I am not talking about empowering every single employee to foster innovation, by the way. If you are a Google, Amazon, or Facebook that makes perfect sense. Most organizations however, choose to focus on and encourage those employees that either see the development of innovative ideas as a way to improve their career, or those employees in influential or pivotal positions.
There are different models or approaches to employee engagement, including supporting intrapreneurs (I have written about this in the past here), or developing innovation employee networks (written about here). These can be titles such as [Insert company name] Innovation Catalysts / Champions / Ambassadors/ etc.. Whatever the name, the approach is to highly engage, empower and deploy a select group of employees to drive innovation within the organization.
Whether you use a network, or just a broader employee engagement approach, I am not talking about a “free for all.” Any efforts for employee engagement and empowerment should include points of control and tracking of idea development. These efforts should encourage employees with a sense of ownership for ideas and a sense of responsibility to their own career development to identify, select and build new ideas. When this occurs, innovation is not something owned by someone else within the business. It is not something they assume will be handled by a team in a distant corporate tower. That is the worst possible message that innovation leaders can drive into the organization, and guess what, they have been doing it for years. How many times have you seen innovation challenges that ask a question from a large audience, select a winner, thank everyone for their time and efforts, and then take that idea away to slowly wither away on the product or process development vine. This happens all the time.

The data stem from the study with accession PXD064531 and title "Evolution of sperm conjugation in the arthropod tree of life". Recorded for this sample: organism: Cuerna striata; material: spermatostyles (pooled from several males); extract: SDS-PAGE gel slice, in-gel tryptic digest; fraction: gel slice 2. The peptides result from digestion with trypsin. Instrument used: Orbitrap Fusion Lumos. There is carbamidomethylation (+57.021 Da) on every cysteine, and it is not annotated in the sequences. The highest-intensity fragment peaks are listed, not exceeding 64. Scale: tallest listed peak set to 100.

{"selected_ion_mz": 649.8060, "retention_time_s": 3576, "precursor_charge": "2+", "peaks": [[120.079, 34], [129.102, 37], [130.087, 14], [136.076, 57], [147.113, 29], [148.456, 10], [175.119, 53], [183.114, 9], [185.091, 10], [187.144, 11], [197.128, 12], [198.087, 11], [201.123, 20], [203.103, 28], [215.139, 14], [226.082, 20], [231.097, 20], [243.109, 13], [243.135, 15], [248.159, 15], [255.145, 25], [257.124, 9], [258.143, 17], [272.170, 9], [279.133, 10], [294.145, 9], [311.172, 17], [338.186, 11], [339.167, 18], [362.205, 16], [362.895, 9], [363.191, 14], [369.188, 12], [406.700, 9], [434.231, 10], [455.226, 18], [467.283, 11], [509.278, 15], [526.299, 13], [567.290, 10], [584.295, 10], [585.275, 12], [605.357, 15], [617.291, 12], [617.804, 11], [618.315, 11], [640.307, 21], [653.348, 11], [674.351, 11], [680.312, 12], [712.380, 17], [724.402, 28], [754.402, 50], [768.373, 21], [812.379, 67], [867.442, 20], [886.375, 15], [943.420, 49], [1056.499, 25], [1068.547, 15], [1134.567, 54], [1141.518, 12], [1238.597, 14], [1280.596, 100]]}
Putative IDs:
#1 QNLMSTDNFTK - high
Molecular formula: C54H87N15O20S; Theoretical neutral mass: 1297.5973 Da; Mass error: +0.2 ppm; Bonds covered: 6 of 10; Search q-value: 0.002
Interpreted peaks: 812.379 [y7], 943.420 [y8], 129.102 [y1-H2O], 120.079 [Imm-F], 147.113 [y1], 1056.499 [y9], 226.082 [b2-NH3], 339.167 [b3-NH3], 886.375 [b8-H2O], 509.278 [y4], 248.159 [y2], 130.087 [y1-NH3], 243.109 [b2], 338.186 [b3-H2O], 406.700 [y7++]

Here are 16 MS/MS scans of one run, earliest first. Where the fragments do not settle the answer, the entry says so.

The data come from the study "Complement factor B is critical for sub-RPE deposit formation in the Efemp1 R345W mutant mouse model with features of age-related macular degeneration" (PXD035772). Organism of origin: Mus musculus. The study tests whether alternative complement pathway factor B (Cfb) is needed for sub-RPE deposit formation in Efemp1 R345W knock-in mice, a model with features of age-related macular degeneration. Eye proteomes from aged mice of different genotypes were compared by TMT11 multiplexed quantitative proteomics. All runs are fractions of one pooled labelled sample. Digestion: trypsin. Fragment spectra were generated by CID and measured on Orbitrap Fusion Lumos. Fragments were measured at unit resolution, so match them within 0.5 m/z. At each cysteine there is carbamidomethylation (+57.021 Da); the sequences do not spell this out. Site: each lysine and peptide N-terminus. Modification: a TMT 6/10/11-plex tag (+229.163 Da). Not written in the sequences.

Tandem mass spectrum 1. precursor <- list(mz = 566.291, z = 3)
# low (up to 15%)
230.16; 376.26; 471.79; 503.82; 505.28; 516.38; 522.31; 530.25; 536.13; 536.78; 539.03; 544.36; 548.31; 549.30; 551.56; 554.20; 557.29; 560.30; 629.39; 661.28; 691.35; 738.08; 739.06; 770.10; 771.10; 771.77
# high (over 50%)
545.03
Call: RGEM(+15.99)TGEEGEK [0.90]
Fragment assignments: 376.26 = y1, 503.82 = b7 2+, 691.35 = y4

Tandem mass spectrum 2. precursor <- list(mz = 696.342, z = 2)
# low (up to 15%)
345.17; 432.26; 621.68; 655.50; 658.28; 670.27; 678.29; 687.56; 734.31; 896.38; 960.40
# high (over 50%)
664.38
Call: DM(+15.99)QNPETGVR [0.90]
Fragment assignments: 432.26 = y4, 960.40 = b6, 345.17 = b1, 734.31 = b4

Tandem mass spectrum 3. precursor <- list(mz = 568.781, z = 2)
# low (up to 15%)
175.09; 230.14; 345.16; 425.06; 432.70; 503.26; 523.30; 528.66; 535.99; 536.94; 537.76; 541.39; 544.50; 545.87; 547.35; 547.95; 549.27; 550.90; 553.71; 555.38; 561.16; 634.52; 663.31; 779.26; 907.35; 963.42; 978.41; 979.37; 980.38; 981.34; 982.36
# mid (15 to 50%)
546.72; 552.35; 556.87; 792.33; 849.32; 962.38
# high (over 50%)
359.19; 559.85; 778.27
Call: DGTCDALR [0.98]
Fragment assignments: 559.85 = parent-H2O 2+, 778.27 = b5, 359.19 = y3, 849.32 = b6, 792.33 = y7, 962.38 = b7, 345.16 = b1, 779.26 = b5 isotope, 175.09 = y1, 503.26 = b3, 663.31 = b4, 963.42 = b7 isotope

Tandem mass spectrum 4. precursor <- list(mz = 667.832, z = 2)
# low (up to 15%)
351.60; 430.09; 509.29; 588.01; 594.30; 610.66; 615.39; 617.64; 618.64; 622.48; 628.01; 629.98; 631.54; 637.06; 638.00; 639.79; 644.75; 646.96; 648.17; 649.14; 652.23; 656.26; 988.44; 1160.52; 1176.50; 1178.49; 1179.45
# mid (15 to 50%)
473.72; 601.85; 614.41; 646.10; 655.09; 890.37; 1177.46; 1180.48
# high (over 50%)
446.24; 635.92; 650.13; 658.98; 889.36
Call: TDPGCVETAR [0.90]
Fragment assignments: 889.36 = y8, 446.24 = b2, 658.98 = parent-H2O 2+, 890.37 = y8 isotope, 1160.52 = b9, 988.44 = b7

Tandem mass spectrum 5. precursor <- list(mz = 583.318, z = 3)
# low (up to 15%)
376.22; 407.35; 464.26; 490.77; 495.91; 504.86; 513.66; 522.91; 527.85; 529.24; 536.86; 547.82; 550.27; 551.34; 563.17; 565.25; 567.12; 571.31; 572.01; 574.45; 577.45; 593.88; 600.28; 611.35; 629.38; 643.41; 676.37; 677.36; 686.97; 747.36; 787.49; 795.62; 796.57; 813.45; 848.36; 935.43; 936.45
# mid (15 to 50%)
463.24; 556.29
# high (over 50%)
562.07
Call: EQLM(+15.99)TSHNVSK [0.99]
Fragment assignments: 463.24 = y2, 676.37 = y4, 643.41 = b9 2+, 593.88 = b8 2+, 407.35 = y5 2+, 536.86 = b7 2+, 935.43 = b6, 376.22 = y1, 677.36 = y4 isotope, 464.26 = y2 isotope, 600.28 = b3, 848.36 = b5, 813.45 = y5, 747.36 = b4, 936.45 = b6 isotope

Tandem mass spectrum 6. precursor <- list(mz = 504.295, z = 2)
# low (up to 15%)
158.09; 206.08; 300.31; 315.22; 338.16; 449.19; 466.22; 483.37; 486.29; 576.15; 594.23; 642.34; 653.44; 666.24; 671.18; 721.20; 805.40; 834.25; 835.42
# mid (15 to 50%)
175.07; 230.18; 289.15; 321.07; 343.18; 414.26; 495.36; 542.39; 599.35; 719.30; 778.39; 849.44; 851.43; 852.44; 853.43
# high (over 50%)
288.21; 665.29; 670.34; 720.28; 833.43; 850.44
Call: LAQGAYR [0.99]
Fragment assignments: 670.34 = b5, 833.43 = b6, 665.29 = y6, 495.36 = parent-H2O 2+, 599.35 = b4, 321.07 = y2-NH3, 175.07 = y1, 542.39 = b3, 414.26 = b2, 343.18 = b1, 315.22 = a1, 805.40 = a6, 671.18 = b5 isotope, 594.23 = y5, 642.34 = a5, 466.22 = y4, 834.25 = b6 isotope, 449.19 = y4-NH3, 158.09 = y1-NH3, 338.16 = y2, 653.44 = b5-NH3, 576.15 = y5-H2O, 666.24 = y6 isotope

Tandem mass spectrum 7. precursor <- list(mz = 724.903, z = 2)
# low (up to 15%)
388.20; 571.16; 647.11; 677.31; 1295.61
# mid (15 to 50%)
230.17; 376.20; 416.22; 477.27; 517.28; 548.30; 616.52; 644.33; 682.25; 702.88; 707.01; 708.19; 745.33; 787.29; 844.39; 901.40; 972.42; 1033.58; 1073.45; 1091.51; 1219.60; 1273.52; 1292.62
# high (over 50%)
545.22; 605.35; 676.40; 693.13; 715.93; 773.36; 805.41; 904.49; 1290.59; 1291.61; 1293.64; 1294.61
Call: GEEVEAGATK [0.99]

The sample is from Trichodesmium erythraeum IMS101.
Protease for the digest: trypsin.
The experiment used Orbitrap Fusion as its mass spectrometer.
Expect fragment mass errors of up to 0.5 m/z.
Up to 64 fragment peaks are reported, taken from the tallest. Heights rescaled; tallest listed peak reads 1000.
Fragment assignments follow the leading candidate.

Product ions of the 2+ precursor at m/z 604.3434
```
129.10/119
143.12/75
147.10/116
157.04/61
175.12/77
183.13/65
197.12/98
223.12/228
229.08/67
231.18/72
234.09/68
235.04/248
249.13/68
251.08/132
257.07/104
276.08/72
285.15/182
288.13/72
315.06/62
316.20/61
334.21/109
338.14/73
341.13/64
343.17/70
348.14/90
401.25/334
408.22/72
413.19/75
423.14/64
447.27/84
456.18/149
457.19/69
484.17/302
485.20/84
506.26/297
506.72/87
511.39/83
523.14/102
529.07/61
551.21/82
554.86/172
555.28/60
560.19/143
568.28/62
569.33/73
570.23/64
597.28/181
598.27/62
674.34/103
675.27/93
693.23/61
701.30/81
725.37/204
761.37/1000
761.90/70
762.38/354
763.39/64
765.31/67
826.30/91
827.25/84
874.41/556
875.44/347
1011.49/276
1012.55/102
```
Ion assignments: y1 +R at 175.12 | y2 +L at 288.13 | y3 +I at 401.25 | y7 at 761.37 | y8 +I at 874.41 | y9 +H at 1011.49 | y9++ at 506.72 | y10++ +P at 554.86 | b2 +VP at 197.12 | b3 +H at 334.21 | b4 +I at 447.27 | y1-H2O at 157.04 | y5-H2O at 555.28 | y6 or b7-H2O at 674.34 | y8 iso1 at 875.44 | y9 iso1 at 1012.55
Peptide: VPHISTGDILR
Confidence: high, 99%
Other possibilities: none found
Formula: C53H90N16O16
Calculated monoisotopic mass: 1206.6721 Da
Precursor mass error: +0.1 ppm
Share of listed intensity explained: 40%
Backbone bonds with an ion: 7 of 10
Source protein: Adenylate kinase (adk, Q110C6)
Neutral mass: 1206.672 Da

Going down the path of engaging a broad range of employees is not a quick and easy solution. This in fact should be considered as a long-term, multi-year approach to building a more innovative organization. Accordingly, it is important to start relatively small, and build experience and success over time. Efforts need to be guided by both strategic and tactical plans that support program development and also help engage stakeholders over time.
This relatively new employee engagement approach to innovation development is the industry’s best bet to drive the long-term success for their organizations and the employees that work within them. Take a look at some more of my writings at www.culturevate.com to learn more about my thinking and approach.
About the Author
Anthony is the CEO of Culturevate empowering corporate employees to execute ideas and inspire innovative cultures. The organization offers innovation training (developed in association with Professor Chris Labash (Carnegie Mellon University); a SAAS-based portal of innovation materials, tools and templates; along with consulting focused on building employee engagement around innovation. Anthony is a widely read author, speaker and advisor to industry leaders at organizations such as Pfizer, U.S. Postal Service, The Department of Veterans Affairs, Johnson & Johnson, ADP and Fidelity Investments.